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What Does a Float Do in Bankruptcy?

What Does a Float Do in Bankruptcy?

floating piggy bankBankruptcy Float

There are numerous terms related to bankruptcy that are new to those who file and might seem confusing if you aren’t experienced with bankruptcy. “Float” is one of those terms.

The float is the period of time between when you’ve written a check and when it clears your account. If you file for bankruptcy while there are still several checks or payments outstanding, it means your account will show that you have more money than you actually have. According to bankruptcy law, your schedules (the paperwork you fill out when you file) must show the amount of money in your account the day you file, which is not always a true reflection of what you have.

Why is a bankruptcy float important?

Whatever is in your bank account the day you file becomes the property of your bankruptcy estate. Granted, it might not be enough for the bankruptcy trustee to bother with it or it might even be exempt. However, even if there are outstanding checks or payments in the works, according to the law, the amount listed on your schedule is yours.

This means you can be held responsible for giving that amount of money to the bankruptcy estate.

For instance, let’s say you mailed three checks totaling $575 yesterday and you have two automatic payments due to hit your account in three days for $300. You file for bankruptcy today and your account shows you have $3500, but you know once those payments you’ve made clear you really only have $2625. It doesn’t matter. You can be required to pay $3500 into the bankruptcy estate and you’ll need to come up with the difference out of your pocket.

Should I Spend Any Money before I File for Bankruptcy?

The simplest answer to this question is “maybe,” but you need to understand how to spend, how much to spend, and when to do it before filing.

In some cases, a person filing for bankruptcy will have more cash on hand than he or she can exempt when filing. This means the extra money will need to be handed over to the estate or spent before filing. However, there are restrictions regarding spending and mishandling your money prior to filing can get you into trouble.

If you do need to spend down cash before filing, consider using that money to purchase groceries, make vehicle repairs, pay for insurance, stock up on prescription medication, or pay for dental work or other healthcare issues you’ve been postponing. But remember, if you pay for any of these purchases with a check immediately before filing you’ll need to consider the float.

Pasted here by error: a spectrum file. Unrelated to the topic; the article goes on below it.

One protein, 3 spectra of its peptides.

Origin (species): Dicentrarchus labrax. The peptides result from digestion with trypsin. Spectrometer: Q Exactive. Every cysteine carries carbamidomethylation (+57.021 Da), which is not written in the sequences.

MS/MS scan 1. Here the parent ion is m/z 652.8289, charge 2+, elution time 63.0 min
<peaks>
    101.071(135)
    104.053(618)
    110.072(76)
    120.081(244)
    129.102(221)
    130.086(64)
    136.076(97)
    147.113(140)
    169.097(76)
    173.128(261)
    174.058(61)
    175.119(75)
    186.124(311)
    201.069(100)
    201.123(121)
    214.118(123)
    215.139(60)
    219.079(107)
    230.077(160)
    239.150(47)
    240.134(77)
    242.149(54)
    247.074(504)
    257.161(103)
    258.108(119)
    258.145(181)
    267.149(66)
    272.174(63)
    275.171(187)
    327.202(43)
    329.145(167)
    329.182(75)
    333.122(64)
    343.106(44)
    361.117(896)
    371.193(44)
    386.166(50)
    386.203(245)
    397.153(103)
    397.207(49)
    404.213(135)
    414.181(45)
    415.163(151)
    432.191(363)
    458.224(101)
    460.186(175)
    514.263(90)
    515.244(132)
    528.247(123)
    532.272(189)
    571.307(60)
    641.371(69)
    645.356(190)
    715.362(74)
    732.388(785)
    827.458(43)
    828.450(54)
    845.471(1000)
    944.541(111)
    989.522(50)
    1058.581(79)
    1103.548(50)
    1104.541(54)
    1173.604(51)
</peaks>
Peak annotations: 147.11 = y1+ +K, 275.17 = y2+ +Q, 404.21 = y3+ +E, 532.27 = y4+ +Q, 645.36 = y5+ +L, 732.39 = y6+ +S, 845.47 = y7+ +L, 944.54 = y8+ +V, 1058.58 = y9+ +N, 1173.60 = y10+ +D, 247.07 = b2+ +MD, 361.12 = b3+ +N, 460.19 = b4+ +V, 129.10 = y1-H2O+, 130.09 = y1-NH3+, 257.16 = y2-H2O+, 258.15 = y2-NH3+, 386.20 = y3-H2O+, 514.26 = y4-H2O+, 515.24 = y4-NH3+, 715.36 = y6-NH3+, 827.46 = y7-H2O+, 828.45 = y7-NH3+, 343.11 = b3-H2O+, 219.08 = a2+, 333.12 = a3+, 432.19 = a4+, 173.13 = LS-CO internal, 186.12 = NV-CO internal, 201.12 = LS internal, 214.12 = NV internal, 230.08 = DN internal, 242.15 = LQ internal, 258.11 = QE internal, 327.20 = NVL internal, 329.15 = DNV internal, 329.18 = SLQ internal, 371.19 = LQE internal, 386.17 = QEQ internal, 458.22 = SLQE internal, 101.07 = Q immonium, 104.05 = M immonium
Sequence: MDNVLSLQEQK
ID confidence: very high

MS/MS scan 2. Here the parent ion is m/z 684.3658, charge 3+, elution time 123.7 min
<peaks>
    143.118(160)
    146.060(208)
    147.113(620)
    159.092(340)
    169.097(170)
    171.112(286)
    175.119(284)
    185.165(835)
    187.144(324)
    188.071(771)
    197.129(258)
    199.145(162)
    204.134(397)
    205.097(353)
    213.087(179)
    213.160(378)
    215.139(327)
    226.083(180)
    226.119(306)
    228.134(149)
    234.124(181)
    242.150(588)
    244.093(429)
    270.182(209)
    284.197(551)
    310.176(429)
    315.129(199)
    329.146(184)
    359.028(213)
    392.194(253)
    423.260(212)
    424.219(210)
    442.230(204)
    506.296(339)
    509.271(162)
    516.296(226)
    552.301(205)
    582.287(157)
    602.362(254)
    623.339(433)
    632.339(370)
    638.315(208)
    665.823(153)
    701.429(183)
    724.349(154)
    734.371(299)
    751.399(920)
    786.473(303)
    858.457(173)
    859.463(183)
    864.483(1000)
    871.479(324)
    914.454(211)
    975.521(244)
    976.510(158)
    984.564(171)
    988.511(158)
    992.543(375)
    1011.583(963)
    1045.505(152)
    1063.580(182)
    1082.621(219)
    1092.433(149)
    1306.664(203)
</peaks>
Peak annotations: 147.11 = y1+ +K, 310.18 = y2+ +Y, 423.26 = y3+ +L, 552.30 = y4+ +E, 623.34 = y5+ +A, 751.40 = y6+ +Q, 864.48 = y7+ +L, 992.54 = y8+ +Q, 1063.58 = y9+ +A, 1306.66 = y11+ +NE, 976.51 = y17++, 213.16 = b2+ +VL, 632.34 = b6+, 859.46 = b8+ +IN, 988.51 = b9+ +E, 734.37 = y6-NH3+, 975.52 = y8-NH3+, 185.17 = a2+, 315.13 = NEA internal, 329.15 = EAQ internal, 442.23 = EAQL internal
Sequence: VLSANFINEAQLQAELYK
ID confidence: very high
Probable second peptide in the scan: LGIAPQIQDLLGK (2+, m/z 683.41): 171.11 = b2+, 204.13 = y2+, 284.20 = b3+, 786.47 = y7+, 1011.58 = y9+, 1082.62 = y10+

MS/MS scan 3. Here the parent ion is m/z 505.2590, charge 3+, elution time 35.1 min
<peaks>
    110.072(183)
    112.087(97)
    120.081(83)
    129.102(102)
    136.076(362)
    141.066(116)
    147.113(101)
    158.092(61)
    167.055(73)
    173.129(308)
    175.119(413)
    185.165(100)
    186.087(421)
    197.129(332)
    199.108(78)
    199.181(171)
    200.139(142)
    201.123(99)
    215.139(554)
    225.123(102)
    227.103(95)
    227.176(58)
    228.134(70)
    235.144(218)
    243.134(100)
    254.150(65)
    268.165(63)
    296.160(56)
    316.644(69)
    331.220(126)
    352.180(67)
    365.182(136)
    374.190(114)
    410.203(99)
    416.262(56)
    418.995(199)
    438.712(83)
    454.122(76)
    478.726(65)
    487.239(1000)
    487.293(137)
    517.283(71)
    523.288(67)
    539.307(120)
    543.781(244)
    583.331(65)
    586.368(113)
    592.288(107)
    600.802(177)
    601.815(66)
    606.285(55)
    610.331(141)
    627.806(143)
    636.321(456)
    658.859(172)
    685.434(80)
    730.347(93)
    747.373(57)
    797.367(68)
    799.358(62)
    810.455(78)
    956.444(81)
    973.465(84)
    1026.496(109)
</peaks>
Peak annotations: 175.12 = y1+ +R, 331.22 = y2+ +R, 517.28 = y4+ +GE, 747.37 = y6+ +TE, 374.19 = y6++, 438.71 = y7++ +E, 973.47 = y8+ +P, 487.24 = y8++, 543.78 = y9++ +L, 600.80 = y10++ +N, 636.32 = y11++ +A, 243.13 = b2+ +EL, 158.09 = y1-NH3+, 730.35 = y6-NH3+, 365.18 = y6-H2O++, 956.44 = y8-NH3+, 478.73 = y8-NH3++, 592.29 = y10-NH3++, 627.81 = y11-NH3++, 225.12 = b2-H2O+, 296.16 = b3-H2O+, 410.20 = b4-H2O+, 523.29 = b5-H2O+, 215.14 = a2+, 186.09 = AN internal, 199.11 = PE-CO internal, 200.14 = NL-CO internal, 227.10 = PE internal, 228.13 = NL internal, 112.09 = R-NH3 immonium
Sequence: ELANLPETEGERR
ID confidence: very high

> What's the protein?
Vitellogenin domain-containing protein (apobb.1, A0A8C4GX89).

The best way to avoid this?

Use cash to pay for these purchases. Hold onto the receipt from the purchases and make a list of what you bought if the receipts aren’t itemized.

For more information about what you can and cannot do before filing for bankruptcy, check out this information from NOLO.com.

Why Managing Your Money Just Prior to Filing for Bankruptcy is Important

The goal of spending money that cannot be exempted is that you eliminate the need to turn it over to the bankruptcy estate. You can’t keep the money, but you’ll have supplies you can use and that won’t get you penalized by the bankruptcy court.

And the purpose of avoiding the float is to prevent having to pay money to the bankruptcy estate that you don’t really have.

It’s easy to see how the days and weeks leading up to filing for bankruptcy can be confusing. You’re dealing with the stress you’ve faced from your debts for some time and now you also have issues to consider caused by your intent to file. The best thing you can do is work with an experienced bankruptcy professional who can help you make the best decision and avoid mistakes.

For more information or to speak to someone about filing for bankruptcy, contact the Law Office of Robert M. Geller at 813-254-5696.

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At the Tampa Bay law firm, the Law Offices of Robert M. Geller, P.A., we help people with consumer bankruptcy matters in the Tampa Bay-St. Petersburg,  Florida communities such as Clearwater,     St. Petersburg, Tampa, Thonotosassa, Riverview, Lutz, Plant City, Brandon, Carrollwood, Wesley Chapel, St. Petersburg Beach, Lakeland, Mulberry, Dade City, Pinellas Park, Largo, Seminole, Odessa, Oldsmar and Lithia, and counties such as Hillsborough County, Pinellas County, Pasco County, Polk County and Manatee County.